Though PotCoins’ Canadian-based developers did not return requests for comment, the Reddit sub-community started by those developers seems to confirm that there aren’t any Colorado pot shops currently accepting PotCoins. In fact, one Reddit community member, who claimed to be a dispensary owner, went so far as to say he “would never accept PotCoin.”

And despite PotCoins effort to become more visible, including setting up PotCoin ATMs at Denver’s 4/20 festival in Civic Center Park last weekend and efforts to donate PotCoins to local dispensary owners to hand out dedicated customers like “frequent flyer miles,” prominent dispensary owner Tim Cullen shrugged when asked about the cryptocurrency.

“I’ve never even heard of PotCoin,” he said.

There are also issues with volatility when it comes to any cryptocurrency, as proven by Bitcoin exchange services like Mt. Gox, which filed for and received bankruptcy protection earlier this year. A quick glance at the Bitcoin Price Index on CoinDesk.com shows just how volatile the digital currency is, as its perceived value has changed by hundreds of U.S. dollars this year depending on the month.

And for as many security issues as Colorado’s marijuana industry has experienced due to its wads of cash, cryptocurrency doesn’t exactly offer its users complete peace of mind. Last month, $400 million worth of Bitcoins were stolen from an online exchange center known at Mt. Gox.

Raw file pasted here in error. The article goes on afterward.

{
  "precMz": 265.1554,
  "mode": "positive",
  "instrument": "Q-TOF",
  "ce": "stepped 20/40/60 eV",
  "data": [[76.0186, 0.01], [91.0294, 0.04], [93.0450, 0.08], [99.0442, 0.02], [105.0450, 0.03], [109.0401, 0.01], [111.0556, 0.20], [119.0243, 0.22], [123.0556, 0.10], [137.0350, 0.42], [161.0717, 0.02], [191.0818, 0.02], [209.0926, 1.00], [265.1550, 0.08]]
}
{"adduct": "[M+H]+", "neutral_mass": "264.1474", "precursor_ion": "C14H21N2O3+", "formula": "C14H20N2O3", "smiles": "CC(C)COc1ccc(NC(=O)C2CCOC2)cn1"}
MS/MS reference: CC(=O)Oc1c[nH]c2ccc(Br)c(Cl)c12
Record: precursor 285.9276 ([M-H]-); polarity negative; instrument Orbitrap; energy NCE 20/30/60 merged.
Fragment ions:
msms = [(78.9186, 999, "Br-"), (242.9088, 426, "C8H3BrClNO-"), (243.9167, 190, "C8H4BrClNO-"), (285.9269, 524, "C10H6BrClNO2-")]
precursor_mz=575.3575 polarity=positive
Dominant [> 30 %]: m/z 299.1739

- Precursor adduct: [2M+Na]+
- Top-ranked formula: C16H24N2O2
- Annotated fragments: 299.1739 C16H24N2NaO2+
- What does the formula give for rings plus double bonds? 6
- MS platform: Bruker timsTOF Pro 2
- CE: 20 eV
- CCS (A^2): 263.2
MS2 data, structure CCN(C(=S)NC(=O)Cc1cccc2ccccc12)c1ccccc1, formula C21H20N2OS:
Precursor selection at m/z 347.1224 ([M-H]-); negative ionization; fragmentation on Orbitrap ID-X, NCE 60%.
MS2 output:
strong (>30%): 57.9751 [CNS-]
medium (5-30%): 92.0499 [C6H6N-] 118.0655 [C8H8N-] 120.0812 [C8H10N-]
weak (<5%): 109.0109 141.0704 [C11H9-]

Efforts being made on a federal level to ease the concerns for banks about getting into the pot industry could also eventually deal a blow to PotCoin.

The “Cole Memo” issued by Deputy Attorney General James M. Cole late last year, suggests that banks will not be prosecuted if they do not violate any of the eight priorities set forth in a prior Department of Justice memo. Three of the biggest priorities in that memo are 1) preventing the distribution of marijuana to minors, 2) the sale of marijuana across state lines, and 3) the delivery of proceeds from the sale of marijuana going to criminal enterprises.

The Financial Crime Enforcement Network, an arm of the U.S. Treasury, also issued a seven-page note in February asking banks to use “due diligence” in monitoring marijuana customers. That means reviewing those customers’ applications for state licenses and understanding their “normal and expected activity” — i.e. the types of products they sell and whether they have medical or recreational customers.

To be sure, despite what seems to be some measure of relaxation at the federal level regarding financial institutions’ ability to deal with pot shops, banks remain hesitant. And that will likely continue until there are sweeping changes to federal laws and regulations, according to Anita Ramasastry, a professor of law in Washington, the only other state that has legalized recreational marijuana.

The question, in Ramasastry’s mind? If banks will beat PotCoin or other cryptocurrencies to the punch before the marijuana industry’s cash issues reach a tipping point.

“There is a legitimate void right now that PotCoin is trying to fill,” Ramasastry said. “But recent changes show that the federal government is slowly relaxing its stance to allow for state licensing and regulation of marijuana. If that trend continues, expect banks to make an effort to recapture the business they are currently losing.”